Published: December 5, 2012 in the New York Times
By STEVEN GREENHOUSE
Documents found at the Tazreen apparel factory in Bangladesh, where 112 workers died in a fire nearly two weeks ago, indicate that three American garment companies were using the factory during the past year to supply goods to Walmart and its Sam’s Club subsidiary.
The documents — photographed by a Bangladeshi labor organizer after the fire and made available to The New York Times — include an internal production report from mid-September showing that 5 of the factory’s 14 production lines were devoted to making apparel for Walmart.
In a related matter, two officials who attended a meeting held in Bangladesh in 2011 to discuss factory safety in the garment industry said on Wednesday that the Walmart official there played the lead role in blocking an effort to have global retailers pay more for apparel to help Bangladesh factories improve their electrical and fire safety.
Ineke Zeldenrust, international coordinator for the Clean Clothes Campaign, an anti-sweatshop group based in Amsterdam, said Walmart was the company that “most strongly advocated this position.”
The meeting was held in April 2011 in Dhaka, the country’s capital, and brought together global retailers, Bangladeshi factory owners, government officials and nongovernment organizations after several apparel factory fires in Bangladesh had killed dozens of workers the previous winter.
According to the minutes of the meeting, which were made available to The Times, Sridevi Kalavakolanu, a Walmart director of ethical sourcing, along with an official from another major apparel retailer, noted that the proposed improvements in electrical and fire safety would involve as many as 4,500 factories and would be “in most cases” a “very extensive and costly modification.”
“It is not financially feasible for the brands to make such investments,” the minutes said.
Kevin Gardner, a Walmart spokesman, said the company official’s remarks in Bangladesh were “out of context.”
“Walmart has been advocating for improved fire safety with the Bangladeshi government, with industry groups and with suppliers,” he said, adding that the company has helped develop and establish programs to increase fire prevention.
Ms. Zeldenrust said, “Everyone recognized that fire safety was a serious problem and it was a high time to act on it, and Walmart’s position had a very negative impact.” She added, “It gives manufacturers the excuse they’re looking for to say, ‘We’re not to blame.’ ”
Scott Nova, the executive director of the Worker Rights Consortium, a factory monitoring group based in Washington, was also at the meeting. He said that upgrading the factories’ safety would cost a small fraction of what Walmart and other retailers pay for the clothing they import from Bangladesh each year.
Bloomberg News first reported details of the Dhaka meeting on Wednesday.
Walmart has indirectly acknowledged that the factory, Tazreen Fashions, outside Dhaka, was producing some of its apparel, saying in a statement that a supplier had “subcontracted work to this factory without authorization and in direct violation of our policies.” In that statement, issued two days after the Nov. 24 fire, Walmart said, “We have terminated the relationship with that supplier.” Walmart has declined to name the supplier.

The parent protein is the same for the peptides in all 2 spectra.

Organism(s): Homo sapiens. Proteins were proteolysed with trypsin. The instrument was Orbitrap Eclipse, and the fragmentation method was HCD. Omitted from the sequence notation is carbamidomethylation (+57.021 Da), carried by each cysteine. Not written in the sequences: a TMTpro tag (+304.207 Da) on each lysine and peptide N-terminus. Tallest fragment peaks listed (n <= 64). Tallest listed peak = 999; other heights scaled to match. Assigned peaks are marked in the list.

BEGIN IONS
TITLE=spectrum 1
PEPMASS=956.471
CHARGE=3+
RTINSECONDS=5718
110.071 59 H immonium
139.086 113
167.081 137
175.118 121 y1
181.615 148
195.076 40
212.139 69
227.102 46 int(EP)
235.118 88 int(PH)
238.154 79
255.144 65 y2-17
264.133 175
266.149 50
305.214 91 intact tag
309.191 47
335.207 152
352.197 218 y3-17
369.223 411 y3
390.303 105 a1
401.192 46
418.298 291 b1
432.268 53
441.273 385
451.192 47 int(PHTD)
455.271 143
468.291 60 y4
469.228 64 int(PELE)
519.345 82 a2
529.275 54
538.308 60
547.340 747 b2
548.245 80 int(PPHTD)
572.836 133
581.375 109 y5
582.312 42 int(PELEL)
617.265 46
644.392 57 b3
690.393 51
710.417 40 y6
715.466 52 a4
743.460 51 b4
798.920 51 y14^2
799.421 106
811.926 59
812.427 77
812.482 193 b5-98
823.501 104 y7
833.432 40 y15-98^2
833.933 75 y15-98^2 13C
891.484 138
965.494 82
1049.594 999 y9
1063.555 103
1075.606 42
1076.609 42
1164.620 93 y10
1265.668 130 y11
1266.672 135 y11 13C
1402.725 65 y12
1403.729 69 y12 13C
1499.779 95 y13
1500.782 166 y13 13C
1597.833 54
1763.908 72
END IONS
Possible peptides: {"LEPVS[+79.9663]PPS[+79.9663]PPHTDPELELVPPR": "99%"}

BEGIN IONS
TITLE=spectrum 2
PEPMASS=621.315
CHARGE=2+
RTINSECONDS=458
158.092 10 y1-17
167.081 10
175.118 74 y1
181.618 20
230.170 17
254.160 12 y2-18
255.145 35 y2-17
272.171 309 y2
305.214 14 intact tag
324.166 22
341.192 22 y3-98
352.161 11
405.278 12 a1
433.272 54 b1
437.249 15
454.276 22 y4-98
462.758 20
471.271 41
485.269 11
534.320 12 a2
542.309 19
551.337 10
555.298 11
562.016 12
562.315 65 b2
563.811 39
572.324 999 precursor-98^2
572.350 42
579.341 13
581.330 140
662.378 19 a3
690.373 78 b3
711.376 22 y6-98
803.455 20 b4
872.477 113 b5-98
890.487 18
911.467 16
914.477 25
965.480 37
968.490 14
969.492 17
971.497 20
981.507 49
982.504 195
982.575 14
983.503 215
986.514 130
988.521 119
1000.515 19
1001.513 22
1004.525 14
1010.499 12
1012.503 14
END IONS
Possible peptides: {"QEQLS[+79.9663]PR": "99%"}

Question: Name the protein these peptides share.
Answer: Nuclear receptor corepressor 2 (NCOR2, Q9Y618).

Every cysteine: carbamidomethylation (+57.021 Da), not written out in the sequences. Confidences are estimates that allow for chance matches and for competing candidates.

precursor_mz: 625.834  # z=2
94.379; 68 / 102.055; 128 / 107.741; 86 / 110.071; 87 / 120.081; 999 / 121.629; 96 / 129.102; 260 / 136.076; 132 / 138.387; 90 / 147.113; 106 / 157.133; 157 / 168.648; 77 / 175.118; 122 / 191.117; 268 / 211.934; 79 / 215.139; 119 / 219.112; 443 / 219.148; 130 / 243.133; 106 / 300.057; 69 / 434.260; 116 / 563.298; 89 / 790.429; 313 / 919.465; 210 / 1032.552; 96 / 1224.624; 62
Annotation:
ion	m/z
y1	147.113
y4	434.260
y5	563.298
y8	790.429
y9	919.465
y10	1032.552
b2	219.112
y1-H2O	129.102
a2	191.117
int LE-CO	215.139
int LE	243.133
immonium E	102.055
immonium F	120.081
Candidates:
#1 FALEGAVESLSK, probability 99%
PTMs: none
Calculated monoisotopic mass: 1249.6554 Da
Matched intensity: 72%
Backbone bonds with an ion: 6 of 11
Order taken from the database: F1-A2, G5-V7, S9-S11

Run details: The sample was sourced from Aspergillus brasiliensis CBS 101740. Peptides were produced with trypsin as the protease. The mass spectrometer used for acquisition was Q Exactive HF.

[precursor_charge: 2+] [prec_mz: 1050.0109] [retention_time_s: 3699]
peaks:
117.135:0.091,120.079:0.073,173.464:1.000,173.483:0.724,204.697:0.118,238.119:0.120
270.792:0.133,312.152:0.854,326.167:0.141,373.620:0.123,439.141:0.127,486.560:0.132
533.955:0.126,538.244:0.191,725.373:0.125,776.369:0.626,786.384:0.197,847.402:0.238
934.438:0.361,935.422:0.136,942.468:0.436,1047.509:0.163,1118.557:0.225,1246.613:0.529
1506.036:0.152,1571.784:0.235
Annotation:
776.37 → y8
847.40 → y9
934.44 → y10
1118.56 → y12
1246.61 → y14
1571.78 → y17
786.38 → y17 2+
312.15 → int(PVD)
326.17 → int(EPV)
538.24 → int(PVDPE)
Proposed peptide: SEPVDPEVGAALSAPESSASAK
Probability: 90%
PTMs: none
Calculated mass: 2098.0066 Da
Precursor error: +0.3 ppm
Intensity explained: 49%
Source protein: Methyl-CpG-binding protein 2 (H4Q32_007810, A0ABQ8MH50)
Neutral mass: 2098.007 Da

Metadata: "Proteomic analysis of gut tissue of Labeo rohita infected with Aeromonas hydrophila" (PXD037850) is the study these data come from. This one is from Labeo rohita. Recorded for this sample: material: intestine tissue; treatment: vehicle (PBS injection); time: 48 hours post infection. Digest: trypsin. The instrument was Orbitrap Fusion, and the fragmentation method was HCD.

After Walmart was shown some of the documents from the factory on Wednesday, Mr. Gardner replied in an e-mail. “As we’ve said, the Tazreen factory was de-authorized months ago,” he wrote. “We don’t comment on specific supplier relationships.”
The photographed documents from the factory indicate that three suppliers — the International Direct Group, Success Apparel and Topson Downs — used the factory to make shirts, shorts and pajamas for Walmart. One document, written in July, provides product descriptions from Success Apparel for Walmart’s Faded Glory house-brand shorts. A photo taken inside the factory after the fire showed a pair of Faded Glory shorts.
The documents indicate that Success Apparel often worked through Simco, a Bangladeshi garment maker.
Mr. Nova of the Worker Rights Consortium said the documents raised questions about Walmart’s statements after the fire.
“It was not a single rogue supplier as Walmart has claimed — there were several different U.S. suppliers working for Walmart in that factory,” Mr. Nova said. “It stretches credulity to think that Walmart, famous for its tight control over its global supply chain, didn’t know about this.”
Mr. Nova works closely with the Bangladesh Center for Worker Solidarity and made the factory documents available.
Investigators also found apparel made for Sears and Disney inside the factory after the fire. Both companies said suppliers had given orders to the factory without their knowledge and authorization.
Mr. Gardner said accredited outside auditors had periodically inspected the factory on Walmart’s behalf. A May 2011 audit gave the factory an “orange” rating, meaning that there were “higher-risk violations” and that it would be re-audited within six months. If a factory gets three orange ratings over two years, it loses Walmart’s approval.
A follow-up audit in August 2011 for Walmart gave Tazreen an improved “yellow” rating, meaning “medium-risk violations.”